Nov. 20, 2009 -- The new guidelines on breast cancer screening have
instantly ignited an emotionally charged firestorm among doctors across the
“Physicians are quite divided about this," says Joseph Stubbs, MD, an
Albany, Ga., internist and president of the American College of Physicians.
David Mutch, MD, a St. Louis ob-gyn, says the recommendations from the U.S.
Preventive Services Task Force will not change his practice in any way. “It’s
clearly economically driven and not patient care driven."
Other doctors have taken a step back to study the science. Julie Wood, MD, a
Kansas City, Mo., family physician, says the new guidelines have led her to
re-evaluate her practice patterns. She’s also looking for guidance from the
American Academy of Family Physicians on the screening issue.
There’s one thing, though, that doctors agree on: The new mammography advice will spark more discussions between
women and their doctors about the benefits and risks of these screenings for
the early detection of breast cancer.
Those talks have already begun, Wood says. “Patients have discussed it.
They’re responding OK, but they’ve had a lot of questions.’’
Stubbs, meanwhile, predicts that the mammography advice will lead to an
"evolutionary change" in medical practice. “I think there will be a decrease in
the number of mammograms," he says. “But we won’t see a sharp drop-off."
The federally appointed task force released the new guidelines Monday. It
recommends that women at average risk should wait to get routine screening
mammograms until they’re age 50, instead of the current standard of 40. It also
advises that women ages 50 to 74 get them every two years and discourages
doctors from advising women to examine their own breasts regularly.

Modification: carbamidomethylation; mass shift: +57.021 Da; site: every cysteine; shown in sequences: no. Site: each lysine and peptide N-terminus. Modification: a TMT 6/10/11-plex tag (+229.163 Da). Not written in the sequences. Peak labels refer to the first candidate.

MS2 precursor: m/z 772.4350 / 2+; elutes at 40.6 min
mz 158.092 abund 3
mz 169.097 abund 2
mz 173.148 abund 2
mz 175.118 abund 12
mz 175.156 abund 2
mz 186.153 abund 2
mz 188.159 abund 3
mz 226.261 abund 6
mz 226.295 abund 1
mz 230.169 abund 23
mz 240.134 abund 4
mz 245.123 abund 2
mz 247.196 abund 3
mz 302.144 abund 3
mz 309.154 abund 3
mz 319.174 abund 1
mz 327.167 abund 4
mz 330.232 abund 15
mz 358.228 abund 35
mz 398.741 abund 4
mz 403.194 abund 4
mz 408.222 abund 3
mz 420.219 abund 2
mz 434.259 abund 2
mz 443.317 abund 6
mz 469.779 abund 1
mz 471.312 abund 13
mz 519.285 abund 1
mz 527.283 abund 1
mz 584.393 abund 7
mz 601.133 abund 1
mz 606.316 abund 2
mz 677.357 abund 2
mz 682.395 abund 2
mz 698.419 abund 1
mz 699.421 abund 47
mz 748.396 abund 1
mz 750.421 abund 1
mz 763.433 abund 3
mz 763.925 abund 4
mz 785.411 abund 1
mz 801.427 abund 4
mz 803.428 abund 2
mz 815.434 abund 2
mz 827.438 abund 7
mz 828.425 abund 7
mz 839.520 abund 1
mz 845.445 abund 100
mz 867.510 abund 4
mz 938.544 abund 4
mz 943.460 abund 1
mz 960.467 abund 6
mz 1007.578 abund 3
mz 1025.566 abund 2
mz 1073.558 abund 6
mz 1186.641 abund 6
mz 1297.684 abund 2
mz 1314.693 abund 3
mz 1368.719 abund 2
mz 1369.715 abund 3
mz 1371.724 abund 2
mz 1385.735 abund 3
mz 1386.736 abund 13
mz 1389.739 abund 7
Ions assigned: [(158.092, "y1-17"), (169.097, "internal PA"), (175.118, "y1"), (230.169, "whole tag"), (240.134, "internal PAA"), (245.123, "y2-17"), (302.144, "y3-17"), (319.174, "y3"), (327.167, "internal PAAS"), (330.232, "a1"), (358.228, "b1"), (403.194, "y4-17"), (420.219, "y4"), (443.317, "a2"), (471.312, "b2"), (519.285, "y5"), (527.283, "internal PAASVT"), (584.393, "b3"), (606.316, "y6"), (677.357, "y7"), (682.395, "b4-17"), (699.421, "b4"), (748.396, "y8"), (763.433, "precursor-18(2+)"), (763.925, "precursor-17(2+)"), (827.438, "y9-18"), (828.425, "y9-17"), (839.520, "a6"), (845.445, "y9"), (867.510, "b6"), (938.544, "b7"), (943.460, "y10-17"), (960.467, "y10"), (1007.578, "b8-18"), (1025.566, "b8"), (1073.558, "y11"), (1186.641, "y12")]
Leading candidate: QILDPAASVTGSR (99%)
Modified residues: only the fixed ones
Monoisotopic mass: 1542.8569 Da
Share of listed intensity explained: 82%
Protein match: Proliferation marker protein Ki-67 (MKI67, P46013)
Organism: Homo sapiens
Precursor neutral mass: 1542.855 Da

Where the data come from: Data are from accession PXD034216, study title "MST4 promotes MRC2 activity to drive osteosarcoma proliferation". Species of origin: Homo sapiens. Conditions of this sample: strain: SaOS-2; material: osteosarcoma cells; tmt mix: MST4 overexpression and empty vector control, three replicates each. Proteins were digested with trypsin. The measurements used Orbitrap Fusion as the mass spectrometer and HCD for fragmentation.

The guidelines, which are nonbinding, seek to reduce overtreatment. The
downsides to screening include false-positives, radiation exposure, and
psychological harm, the task force says.
“The decision to start regular, biennial screening mammography before the
age of 50 years should be an individual one and take patient context into
account, including the patient's values regarding specific benefits and harms,"
the task force says.
Leading medical groups, though, immediately announced their own guidelines
had not changed. The American Cancer Society reiterated its guideline for
annual screening mammography for all women beginning at age 40. The
organization says it reviewed "virtually all the same data" that the task force
scrutinized. “The lifesaving benefits of screening outweigh any potential
harms,’’ says Otis Brawley, MD, chief medical officer for the American Cancer
And the American College of Obstetricians and Gynecologists (ACOG) says it
continues to recommend regular screening mammograms every one to two years for
women in their 40s, annual screening for women 50 and older, and
self-examination for breast cancer.